Let’s be absolutely real – is there anyone who doesn’t love weddings? All weddings are fun, we meet siblings, cousins and friends who have been out of touch. Yet, there are weddings and there are Sikh weddings which are big, loud, lively and utterly chaotic with lots happening through the day with tons of food, lots of music and, of course, do not forget the vigorous dancing! Every second is a photo op. You’ll have a tough time figuring out what’s going on; we just say go with the flow of things and revel in every event. Sikhs are great hosts and as a guest, you will be given royal treatment.
Out of the blue, I got this call from my eldest sister, that my unfettered, bachelor nephew had finally found a soul mate and would be tying the knot in a weeks’ time! I was so elated that I did a small jig in my room. This was a much-awaited wedding but it was going to be a small cosy affair, just as my nephew wished it to be.
I flew in a day before the wedding and was headlong pulled into the tizzy of wedding shenanigans. I am glad I was dressed for the occasion!
What all can you expect even in a small cosy Sikh wedding?
Venue: Most venues these days are perfect for all those vain pouting selfies and portrait shots which you can Instagram instantly. My nephew’s friends threw him a Mehendi lunch party at a hip and happening hotel with a DJ, Singer and dance troupe.
Dancing: Usually there is time to perfect your thumkas and the practice sessions leading up to the Mehendi function are absolutely riotous fun. And of course, the baraat (the groom arrives at the wedding venue on horseback) dance on the band wala’s music is ludicrous but who cares. My shy and reticent groom to be was swaying to the Bhangra beats along with the family and friends.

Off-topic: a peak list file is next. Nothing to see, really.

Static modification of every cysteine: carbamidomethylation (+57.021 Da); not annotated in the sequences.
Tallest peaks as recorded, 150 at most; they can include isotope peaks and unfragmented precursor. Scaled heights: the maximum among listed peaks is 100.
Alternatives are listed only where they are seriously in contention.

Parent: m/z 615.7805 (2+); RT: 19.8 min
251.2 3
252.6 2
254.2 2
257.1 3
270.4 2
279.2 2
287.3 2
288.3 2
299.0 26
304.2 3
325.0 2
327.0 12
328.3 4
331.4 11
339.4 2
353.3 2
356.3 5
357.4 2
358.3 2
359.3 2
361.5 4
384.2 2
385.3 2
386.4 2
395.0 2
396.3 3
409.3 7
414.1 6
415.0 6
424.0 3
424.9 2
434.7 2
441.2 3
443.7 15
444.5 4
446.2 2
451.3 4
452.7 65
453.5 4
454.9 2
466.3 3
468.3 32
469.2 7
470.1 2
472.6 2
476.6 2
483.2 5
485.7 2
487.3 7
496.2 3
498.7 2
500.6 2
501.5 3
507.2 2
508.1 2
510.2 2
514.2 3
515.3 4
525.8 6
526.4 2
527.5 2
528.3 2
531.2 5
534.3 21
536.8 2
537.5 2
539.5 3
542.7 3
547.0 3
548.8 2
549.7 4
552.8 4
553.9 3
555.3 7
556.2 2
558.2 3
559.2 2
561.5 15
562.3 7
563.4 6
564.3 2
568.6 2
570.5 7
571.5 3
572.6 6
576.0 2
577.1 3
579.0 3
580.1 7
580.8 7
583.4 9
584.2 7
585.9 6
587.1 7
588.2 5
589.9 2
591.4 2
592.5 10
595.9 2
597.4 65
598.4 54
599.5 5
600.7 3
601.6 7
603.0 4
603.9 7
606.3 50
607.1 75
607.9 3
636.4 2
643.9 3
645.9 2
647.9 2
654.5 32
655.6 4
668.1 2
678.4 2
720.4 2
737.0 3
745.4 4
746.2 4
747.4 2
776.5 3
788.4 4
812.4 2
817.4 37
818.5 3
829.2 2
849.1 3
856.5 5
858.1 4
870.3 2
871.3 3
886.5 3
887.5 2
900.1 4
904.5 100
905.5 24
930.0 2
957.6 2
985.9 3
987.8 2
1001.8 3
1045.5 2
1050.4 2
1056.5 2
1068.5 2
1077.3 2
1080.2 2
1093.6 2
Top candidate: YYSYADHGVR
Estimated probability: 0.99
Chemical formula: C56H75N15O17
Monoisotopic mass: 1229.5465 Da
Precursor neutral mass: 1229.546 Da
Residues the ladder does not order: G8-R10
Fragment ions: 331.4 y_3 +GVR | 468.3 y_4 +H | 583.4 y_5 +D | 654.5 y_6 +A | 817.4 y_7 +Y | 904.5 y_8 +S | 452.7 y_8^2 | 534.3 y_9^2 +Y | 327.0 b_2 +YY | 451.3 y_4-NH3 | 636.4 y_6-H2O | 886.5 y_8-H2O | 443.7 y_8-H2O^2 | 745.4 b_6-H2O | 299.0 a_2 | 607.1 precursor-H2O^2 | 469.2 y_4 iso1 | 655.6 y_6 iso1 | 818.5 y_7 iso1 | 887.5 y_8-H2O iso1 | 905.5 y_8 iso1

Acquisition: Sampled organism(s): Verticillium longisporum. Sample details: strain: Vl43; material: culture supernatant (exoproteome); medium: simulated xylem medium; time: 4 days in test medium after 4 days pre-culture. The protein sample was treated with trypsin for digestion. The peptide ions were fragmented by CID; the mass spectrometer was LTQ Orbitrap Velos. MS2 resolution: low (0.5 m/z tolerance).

Food: Sikhs are fanatic about food and wedding food is totally decadent. Always a lavish spread with the silent waiters plying you with cheese and fritter starters and if it is meat then all kinds of drumsticks and then a gourmet buffet follows with a sinful array of desserts after that.
Conviviality: Merrymaking with siblings, cousins and friends who have arrived from all over is mandatory. A wedding basically lets you have absolute fun while catching up over innumerable cups of chai and pakoras( fritters).
Ensemble: Glittery Sherwanis, bejeweled Lehengas, Saris with flimsy blouses, Anarkalis or Palazzos were all around me. Eyes can get bedazzled with so much bling! These are surely a dress code for the wedding. My niece Kiran and my nephew’s (Gagan) wife Gurdiya, got identical dresses for the Mehendi and they sure looked vibrant in them.
Jewellery: If the outfits are blingy, then the jewellery has to be sparkling, brilliant and flashy. We, Indian women, would die without jewellery; it is an intrinsic part of us. (Btw I am not too keen about it)All the women were wearing chunky chokers, long, neck kissing danglers, chunky matching bangles, rings, anklets and what have you!
Functions: On the minimum side this wedding had two functions while on the maximum a big fat Punjabi wedding affair can go on for a week; Mehendi or Cocktails, sangeet, wedding and then the reception. We just had a Mehendi lunch, ubtan(Ubtan is a body mask of sandalwood powder, Haldi (turmeric), besan or chickpea flour and milk) and the wedding at the Gurudwara, the next day. It is a skin care tip handed down the ages. It is especially used for the bride and the groom too is given a ribbing with his clothes ripped off publicly and anything that comes in handy is used to smear it on him; eggs, cream, chocolate, butter! My nephew, Arshi was spared as there were few of us but his bro-in-law, Gaurav, did pour a raw egg down his vest. The ubtan is yellow and we told him later that it was his baby nephew’s poop!